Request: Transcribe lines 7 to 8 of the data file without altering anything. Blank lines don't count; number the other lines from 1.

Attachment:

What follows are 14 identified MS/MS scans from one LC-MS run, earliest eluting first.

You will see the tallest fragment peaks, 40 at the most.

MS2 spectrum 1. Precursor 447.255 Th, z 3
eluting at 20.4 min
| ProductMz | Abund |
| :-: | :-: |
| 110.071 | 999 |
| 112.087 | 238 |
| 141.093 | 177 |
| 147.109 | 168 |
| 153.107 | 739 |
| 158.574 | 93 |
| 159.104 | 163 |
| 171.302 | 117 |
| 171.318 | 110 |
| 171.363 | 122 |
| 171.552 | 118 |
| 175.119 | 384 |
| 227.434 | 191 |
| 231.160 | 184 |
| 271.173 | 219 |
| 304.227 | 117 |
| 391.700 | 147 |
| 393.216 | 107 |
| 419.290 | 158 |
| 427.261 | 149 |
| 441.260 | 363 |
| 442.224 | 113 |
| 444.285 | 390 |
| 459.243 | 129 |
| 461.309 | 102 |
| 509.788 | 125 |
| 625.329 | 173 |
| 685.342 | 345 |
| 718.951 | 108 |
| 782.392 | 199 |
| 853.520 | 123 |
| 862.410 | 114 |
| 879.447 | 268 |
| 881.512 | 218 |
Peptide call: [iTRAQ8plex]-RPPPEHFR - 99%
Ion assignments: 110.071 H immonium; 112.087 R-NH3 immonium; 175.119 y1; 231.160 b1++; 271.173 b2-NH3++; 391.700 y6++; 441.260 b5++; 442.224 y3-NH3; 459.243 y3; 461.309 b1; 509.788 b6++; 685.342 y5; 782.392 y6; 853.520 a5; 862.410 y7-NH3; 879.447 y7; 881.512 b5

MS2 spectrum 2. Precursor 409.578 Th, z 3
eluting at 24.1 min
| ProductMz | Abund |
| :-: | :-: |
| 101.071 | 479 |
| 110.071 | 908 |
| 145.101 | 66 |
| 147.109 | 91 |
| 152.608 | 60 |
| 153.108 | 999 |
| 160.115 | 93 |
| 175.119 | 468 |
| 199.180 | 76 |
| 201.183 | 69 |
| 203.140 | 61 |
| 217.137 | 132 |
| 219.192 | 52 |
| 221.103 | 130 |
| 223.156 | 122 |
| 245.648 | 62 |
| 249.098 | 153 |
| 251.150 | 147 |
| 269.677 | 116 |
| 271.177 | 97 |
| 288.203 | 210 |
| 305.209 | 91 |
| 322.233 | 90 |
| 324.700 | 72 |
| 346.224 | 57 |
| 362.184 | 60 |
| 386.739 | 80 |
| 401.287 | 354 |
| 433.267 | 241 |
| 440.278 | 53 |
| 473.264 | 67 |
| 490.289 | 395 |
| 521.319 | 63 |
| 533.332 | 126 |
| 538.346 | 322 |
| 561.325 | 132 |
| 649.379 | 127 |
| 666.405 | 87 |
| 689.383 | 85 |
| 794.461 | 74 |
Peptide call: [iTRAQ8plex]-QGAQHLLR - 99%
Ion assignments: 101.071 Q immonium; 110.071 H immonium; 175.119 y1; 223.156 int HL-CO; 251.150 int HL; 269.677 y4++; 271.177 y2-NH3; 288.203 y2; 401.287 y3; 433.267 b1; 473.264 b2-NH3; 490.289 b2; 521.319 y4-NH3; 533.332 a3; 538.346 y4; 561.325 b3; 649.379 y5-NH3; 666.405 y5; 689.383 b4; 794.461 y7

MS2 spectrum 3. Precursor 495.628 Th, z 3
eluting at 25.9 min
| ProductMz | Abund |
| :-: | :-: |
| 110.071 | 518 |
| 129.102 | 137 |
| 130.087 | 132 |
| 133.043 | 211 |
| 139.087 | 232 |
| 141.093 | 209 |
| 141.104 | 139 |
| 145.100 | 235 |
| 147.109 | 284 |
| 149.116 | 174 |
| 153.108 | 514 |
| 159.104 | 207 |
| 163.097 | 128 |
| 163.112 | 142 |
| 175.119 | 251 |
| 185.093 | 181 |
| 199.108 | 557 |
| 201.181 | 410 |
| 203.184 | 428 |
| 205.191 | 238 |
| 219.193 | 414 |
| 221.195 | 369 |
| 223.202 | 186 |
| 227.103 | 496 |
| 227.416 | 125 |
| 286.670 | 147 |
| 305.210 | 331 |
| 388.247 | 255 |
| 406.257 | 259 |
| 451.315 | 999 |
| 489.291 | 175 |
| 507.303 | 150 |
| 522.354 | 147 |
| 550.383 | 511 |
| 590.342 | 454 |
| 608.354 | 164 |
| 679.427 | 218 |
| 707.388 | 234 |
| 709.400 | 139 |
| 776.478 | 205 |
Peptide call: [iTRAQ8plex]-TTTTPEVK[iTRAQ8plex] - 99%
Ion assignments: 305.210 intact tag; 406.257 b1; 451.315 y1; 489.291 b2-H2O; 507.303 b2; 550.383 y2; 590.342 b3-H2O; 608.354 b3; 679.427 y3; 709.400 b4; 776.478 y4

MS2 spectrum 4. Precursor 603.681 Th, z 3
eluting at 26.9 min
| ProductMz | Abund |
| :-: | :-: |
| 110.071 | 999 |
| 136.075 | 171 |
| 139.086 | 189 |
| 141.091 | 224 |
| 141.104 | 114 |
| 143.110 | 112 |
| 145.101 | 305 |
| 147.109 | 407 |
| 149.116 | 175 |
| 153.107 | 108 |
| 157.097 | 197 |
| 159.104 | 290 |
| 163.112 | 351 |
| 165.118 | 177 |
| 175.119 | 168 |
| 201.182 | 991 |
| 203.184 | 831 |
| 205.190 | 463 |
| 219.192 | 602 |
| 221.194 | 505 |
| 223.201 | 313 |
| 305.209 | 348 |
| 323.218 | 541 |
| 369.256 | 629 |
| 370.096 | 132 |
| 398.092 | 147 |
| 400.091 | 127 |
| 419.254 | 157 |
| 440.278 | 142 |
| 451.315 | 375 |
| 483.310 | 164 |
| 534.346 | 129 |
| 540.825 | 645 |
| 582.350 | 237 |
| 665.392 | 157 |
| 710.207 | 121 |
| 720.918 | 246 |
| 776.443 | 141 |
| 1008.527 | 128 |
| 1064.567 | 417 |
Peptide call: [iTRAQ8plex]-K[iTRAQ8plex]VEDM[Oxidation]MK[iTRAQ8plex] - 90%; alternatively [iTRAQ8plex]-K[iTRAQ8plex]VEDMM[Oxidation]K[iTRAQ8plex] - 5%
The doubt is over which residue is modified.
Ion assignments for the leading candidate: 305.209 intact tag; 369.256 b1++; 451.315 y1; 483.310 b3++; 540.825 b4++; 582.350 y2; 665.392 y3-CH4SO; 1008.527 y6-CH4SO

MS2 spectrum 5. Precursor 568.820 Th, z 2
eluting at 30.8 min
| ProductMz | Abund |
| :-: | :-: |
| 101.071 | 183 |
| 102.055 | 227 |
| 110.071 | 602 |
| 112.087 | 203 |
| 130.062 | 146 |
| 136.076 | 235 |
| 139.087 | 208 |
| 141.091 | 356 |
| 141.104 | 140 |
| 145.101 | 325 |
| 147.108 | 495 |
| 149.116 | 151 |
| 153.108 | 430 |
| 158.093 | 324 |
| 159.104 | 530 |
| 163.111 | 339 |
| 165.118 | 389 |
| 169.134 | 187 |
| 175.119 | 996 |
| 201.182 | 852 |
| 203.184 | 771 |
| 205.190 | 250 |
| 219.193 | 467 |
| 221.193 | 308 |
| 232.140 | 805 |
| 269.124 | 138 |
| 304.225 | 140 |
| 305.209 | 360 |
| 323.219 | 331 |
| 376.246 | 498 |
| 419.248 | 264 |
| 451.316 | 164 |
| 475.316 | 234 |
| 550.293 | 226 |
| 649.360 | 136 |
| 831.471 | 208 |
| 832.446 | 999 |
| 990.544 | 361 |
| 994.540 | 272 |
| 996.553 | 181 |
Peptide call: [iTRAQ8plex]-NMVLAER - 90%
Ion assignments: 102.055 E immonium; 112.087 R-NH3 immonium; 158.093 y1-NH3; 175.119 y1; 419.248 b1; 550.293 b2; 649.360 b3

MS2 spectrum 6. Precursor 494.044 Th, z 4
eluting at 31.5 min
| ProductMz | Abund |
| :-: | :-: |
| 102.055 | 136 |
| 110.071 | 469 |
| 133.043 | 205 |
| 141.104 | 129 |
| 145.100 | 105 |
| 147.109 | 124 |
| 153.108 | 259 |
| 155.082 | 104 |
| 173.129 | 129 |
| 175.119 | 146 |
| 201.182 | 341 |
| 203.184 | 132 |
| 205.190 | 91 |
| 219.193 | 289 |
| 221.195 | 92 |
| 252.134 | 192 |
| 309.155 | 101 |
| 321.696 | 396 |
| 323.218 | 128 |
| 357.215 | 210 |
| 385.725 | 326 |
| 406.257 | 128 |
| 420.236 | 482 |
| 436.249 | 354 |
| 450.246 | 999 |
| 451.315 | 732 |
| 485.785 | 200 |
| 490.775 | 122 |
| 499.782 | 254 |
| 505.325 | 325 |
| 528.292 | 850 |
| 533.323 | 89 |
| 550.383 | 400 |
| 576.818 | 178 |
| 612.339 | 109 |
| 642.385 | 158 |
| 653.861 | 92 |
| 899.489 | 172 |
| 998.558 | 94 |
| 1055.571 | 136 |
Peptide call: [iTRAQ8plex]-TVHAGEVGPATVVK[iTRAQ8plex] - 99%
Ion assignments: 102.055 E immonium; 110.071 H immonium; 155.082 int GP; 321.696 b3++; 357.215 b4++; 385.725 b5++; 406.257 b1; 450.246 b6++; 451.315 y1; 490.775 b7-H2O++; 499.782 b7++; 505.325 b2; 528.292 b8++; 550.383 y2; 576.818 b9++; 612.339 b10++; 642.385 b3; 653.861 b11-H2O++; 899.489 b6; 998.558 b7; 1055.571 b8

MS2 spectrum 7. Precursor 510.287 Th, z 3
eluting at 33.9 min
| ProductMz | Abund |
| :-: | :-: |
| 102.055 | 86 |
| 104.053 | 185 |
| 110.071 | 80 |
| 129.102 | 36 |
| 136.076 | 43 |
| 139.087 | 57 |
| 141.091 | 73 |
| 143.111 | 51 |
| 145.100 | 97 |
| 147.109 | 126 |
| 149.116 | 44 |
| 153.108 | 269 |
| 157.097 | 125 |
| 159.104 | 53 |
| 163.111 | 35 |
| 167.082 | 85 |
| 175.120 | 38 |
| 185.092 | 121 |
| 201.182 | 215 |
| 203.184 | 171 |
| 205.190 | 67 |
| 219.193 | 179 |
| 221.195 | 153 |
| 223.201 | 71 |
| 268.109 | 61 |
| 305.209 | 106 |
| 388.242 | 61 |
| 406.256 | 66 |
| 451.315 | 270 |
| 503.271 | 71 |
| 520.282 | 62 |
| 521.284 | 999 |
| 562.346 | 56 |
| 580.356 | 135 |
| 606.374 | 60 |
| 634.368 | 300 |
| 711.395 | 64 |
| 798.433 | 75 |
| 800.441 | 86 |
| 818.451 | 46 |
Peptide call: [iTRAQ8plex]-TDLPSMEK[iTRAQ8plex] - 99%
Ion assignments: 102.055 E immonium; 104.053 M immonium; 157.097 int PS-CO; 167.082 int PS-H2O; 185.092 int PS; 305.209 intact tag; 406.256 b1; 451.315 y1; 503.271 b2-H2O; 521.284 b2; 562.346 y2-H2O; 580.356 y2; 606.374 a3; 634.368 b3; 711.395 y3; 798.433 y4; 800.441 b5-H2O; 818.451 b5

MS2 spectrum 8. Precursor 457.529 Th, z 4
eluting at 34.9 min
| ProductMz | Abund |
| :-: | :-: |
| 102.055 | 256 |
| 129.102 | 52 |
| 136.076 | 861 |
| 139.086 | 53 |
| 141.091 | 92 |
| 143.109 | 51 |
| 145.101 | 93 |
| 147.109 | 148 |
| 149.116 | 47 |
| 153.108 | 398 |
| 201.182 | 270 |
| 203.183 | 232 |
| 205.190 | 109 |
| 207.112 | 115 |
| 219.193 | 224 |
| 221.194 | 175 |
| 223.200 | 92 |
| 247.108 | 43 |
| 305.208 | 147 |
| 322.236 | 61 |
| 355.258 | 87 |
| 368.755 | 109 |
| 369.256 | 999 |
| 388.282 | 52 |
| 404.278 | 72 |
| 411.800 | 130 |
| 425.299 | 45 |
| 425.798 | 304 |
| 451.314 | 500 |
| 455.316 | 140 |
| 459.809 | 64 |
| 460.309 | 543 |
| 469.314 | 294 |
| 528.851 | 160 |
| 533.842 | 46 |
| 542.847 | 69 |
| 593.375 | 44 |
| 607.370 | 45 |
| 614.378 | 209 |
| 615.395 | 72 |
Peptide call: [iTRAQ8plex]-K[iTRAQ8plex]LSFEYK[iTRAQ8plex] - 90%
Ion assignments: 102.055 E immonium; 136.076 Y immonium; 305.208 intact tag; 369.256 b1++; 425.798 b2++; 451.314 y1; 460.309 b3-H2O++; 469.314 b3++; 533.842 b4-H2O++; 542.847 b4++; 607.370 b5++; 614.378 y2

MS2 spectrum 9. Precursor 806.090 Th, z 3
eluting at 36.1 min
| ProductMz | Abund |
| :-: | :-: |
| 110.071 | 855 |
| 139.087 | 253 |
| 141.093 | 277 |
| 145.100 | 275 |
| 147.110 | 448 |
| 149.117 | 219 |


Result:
| 110.071 | 999 |
| 112.087 | 238 |